Wednesday, November 27, 2013
handmade holidays 2013: chamomile liqueur
I'm pretty sure that my old high school buddy's wife doesn't read my blog. If she does, man, am I ever ruining the surprise. I had said something about growing chamomile on facebook this spring and she asked if my husband (who's got a real knack for mixology) might be able to dream up a chamomile cocktail for her, as she loves chamomile. Well, I thought, I've got to figure out a way to make a chamomile spirit. My first attempt was a bust: I used Roman chamomile (a low-growing groundcover chamomile), I think that was the first mistake. When I later reopened the jar of roman chamomile flowers that I'd dried and saved, I noticed a faint bitterness to the otherwise sweet chamomile scent. That bitterness also came to the forefront when I infused the flowers for a couple of weeks instead of a couple of days - too long, I learned, for chamomile.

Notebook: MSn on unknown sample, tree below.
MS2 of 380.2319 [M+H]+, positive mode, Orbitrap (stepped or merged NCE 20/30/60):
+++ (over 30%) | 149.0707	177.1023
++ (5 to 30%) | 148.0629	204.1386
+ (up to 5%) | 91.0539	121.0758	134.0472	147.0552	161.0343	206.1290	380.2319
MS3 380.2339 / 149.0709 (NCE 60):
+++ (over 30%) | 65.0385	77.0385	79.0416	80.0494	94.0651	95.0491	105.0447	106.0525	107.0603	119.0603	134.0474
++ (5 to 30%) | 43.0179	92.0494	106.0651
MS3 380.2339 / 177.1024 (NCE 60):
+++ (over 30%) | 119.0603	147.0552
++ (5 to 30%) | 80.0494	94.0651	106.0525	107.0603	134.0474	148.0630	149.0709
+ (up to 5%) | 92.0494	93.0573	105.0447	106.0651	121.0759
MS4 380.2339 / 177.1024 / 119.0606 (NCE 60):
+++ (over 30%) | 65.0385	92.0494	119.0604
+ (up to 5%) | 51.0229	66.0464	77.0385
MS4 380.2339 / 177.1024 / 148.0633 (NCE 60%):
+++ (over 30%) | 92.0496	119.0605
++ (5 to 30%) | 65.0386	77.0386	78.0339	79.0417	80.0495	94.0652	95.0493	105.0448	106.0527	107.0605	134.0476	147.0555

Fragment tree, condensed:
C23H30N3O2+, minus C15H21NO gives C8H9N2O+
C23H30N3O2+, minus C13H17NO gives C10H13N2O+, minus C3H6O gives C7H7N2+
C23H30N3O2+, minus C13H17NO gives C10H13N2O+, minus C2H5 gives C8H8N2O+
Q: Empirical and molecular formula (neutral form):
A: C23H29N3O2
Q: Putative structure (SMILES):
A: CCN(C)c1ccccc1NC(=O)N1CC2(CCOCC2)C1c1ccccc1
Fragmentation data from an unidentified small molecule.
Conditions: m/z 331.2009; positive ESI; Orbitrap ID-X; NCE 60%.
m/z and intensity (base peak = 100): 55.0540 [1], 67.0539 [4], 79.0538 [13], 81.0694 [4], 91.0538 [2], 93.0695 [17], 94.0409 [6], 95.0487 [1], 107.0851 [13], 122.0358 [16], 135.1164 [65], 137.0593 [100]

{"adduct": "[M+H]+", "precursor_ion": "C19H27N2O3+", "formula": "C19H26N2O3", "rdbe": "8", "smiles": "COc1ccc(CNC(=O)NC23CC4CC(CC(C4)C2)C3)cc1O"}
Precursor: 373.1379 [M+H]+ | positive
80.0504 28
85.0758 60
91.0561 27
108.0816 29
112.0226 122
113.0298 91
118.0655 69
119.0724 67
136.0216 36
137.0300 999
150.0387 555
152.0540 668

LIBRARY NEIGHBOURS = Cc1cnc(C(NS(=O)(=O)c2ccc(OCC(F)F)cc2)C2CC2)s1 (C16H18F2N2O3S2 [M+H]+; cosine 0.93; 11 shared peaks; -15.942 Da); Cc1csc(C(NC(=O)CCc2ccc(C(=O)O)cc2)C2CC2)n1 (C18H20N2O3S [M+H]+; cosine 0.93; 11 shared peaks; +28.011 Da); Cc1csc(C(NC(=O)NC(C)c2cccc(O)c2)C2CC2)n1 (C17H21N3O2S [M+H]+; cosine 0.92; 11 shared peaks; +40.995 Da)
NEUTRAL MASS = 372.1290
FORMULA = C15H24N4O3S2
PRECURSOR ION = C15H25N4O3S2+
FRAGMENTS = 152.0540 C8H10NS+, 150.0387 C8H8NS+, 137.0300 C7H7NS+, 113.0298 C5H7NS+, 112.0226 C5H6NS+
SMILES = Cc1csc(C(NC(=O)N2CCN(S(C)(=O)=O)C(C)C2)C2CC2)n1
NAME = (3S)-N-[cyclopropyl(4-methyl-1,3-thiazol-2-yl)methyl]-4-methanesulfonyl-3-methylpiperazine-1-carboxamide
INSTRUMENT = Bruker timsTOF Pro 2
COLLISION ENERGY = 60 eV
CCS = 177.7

So, this second time around, I used German chamomile (the standard, upright plant that people tend to think of when they think of chamomile) that I grew this summer. I only steeped the flowers for five or six days (I steeped in vodka). Then I added honey (lots of it) and water (because the alcohol content of many sweet and flavoured liqueurs is lower than the vodka's standard 40 proof). I watered down and sweetened to taste, taking tiny sips from a teaspoon after each addition until I'd reached a point that seemed to best complement the sweet and sunny chamomile flavor. The benefit of sweetening with honey (as opposed to, say, a simple syrup), is that the combination of honey and chamomile is so traditional and expected - and the amber colour of the honey only enhanced the sunny yellow colour of the liqueur.
I poured it into an old absinthe bottle and corked it. We haven't figured out how we'll get this down to Oregon yet, but we'll get it there - and a little ageing in the bottle with the honey won't do the spirit any harm. In the meantime, I've got maybe one ounce of this liqueur left over, and I've challenged Cass to dream up a cocktail and try it out. He's only got one shot, so it's got to work on the first try; I figured we'd jot the recipe down on a tag and tie it around the neck of the bottle for gifting.